It's interesting to see how other people define those terms. In your case, it seems that the distinction (in Bengali) between "post-modern" and "post-language" is used very differently than it seems to be used in America. In America it seems that those who use the term "post-language" poetry consider it a sub-division of "post-modern" whereas in Bengali, "post-modern" seems to mean "PRE-LANGUAGE" in many ways (correct me if I'm wrong?)




I guess, by this definition, I would probably characterize myself as more "post-modern" than "post-language" so maybe the post-modern group who you are now unpopular with would like my work more. Anyway, in reading YOUR poetry I definitely saw your work as more what in Bengali would probably be called "post-modern" (in a good way) than mere "post-language." There's a wide range and a definite emotional investment which seems to be lacking in much merely "post-language" poetry. I just don't know why they all need to draw lines, with ins and outs, and hope I am not doing it myself in trying to understand their terms.  




I see, you dedicated Stealer’s Wheel to your late mother. I'd love to hear more about your mother, your baloons…babyteeth..first love ... travel .. trips... bachelor parties...early poetic ...lonely NYC evening walks...and a whole lot more.





My mother would have turned 61 last month. She didn't even make it to 50. I think she had a huge influence on me. I was definitely what one might call a "mama's boy". She was a victim of being poor and female raised in the 1950s and medical ineptitude/incompetence. Ah, America! A long story-- someday I must say more. I don't mind you asking at all.




Does "Stealer's wheel" have a special meaning ?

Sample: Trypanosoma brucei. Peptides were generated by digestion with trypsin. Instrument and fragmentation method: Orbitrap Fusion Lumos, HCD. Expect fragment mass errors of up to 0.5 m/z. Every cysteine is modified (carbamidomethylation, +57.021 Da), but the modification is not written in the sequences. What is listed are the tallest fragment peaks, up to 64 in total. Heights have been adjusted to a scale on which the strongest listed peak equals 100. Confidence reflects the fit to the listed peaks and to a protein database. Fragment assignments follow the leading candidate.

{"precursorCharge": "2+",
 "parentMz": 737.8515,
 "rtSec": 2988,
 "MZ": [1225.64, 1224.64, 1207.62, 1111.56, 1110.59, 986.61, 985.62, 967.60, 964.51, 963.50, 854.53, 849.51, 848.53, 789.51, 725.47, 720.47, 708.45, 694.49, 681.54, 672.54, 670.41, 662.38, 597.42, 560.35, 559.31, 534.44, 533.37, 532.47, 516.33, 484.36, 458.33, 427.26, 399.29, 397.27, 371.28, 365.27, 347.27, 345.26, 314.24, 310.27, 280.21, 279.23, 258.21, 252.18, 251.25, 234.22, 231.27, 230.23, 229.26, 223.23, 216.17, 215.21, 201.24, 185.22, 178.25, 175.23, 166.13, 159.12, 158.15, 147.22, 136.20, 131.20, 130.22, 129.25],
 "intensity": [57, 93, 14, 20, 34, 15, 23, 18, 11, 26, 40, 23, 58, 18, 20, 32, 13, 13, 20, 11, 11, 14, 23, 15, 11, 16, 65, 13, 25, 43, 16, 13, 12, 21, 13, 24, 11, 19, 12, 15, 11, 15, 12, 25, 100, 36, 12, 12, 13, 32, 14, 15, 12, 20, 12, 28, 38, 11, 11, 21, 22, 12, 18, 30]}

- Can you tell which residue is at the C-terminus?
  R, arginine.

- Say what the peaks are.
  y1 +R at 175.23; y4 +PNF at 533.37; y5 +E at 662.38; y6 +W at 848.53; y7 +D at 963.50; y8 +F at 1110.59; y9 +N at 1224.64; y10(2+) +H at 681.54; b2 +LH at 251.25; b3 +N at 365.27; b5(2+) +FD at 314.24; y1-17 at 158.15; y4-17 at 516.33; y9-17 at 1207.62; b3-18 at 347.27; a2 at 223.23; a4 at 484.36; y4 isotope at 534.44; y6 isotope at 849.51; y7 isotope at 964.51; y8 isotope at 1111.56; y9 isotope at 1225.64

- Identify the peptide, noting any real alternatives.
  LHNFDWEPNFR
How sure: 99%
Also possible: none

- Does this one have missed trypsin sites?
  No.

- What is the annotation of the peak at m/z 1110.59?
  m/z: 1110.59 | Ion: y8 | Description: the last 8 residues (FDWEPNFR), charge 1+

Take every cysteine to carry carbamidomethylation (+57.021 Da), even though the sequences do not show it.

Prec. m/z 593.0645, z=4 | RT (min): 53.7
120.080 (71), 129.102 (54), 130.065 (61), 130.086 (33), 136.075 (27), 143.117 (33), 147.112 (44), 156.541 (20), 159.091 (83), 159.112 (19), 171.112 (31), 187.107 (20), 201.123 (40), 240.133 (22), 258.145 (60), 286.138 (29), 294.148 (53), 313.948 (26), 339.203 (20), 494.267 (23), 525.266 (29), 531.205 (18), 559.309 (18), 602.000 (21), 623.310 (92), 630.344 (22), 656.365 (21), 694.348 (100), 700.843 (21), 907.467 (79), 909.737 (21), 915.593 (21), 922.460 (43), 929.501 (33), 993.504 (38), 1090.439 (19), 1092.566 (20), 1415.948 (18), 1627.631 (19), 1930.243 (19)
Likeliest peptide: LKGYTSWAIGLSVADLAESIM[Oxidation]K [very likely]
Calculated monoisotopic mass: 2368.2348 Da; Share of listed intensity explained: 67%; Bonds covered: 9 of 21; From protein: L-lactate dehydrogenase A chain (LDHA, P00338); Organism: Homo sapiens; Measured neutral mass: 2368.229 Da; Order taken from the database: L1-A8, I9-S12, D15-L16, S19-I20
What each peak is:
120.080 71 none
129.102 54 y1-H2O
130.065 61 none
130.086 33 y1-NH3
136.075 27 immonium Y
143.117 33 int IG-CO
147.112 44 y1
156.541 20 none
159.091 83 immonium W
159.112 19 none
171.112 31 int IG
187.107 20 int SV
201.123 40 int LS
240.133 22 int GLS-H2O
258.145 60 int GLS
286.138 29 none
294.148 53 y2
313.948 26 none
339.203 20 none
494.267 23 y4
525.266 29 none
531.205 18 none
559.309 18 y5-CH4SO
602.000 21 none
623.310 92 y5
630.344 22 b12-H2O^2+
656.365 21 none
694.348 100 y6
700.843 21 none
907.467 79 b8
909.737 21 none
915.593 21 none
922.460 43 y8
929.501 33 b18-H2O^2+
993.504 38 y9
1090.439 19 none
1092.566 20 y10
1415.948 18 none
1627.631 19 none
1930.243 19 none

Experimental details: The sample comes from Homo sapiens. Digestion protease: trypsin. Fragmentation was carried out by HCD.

"Stealer's Wheel" was the name of a rock band that basically had one big hit around 1973 (and a minor follow up) fronted by Gerry "Baker Street" Rafferty (I didn't know they were the same guy until later). The song was called "Stuck In The Middle With You." I wrote the poem ‘Stealer's Wheel’ in 1992 (actually read an early version of it for the first time at a reading I did with Peter the day before my mom died). Originally, the poem was going to be called "Stuck in the Middle" but then I thought that that was not a good title so I changed it to the name of the band that did the song. And then when I was putting together the book and looking for titles it seemed like the best title for the book (as one blurbist comments on the "circular" quality of many of the poems therein), which is kind of funny because a) it's the oldest poem in the book and b) I almost wasn't even going to put that poem in the book-- for various reasons. But the title, to me, aside from the "story behind it" as I've told you here, is interesting to me because it's VERY suggestive I think (and I like the SOUND of it). What IS a Stealer's Wheel? Hmmmm... Maybe it WAS something historically? A torture wheel they put petty thieves on? Maybe, it's like the WHEEL OF KARMA? So, there's a few possibles. I'm sure there's more...




You led me to the poetry of Jennifer Moxley. I have had a rather bewildering time acquainting myself with Moxley's poetry (just a handful by far) and some of her net-essays. In the post-language wake, Moxley must have left the language poets aghast. I find her old-fashioned; sentimentality and romanticism aside, her poetry is too verbose, her language overtly metaphorical......... maybe....actually I'm sure I'm missing something here...need you to help. Is it a possibility that the defiance her reinvented lyric offers to L=A=N=G=U=A=G=E poetry, sort of catapulted it.




Others have had the same reaction to Moxley that you have had, people who I really respect. I don't quite understand how people like my work and not hers(or, as is probably the case more often, like her work and not  like mine). But I don't think I can change anybody's mind about it.I guess what I like is the fact that there's SUBSTANCE in her work(unlike quite a few contemporaries, even some with whom she is associated). Moxley has a lot to say, and doesn't shy away from wrestling with big themes of self-questioning, etc. while others might want to provide easy answers.


I know her work is more "formal" and "high" (or, one could say, "repressed" or "careful") than much of mine, but I get a sense of someone who really loves language, thought and feeling-- and feel much more a kinship with her than others who might more superficially resemble me (Wallace? I don't know....)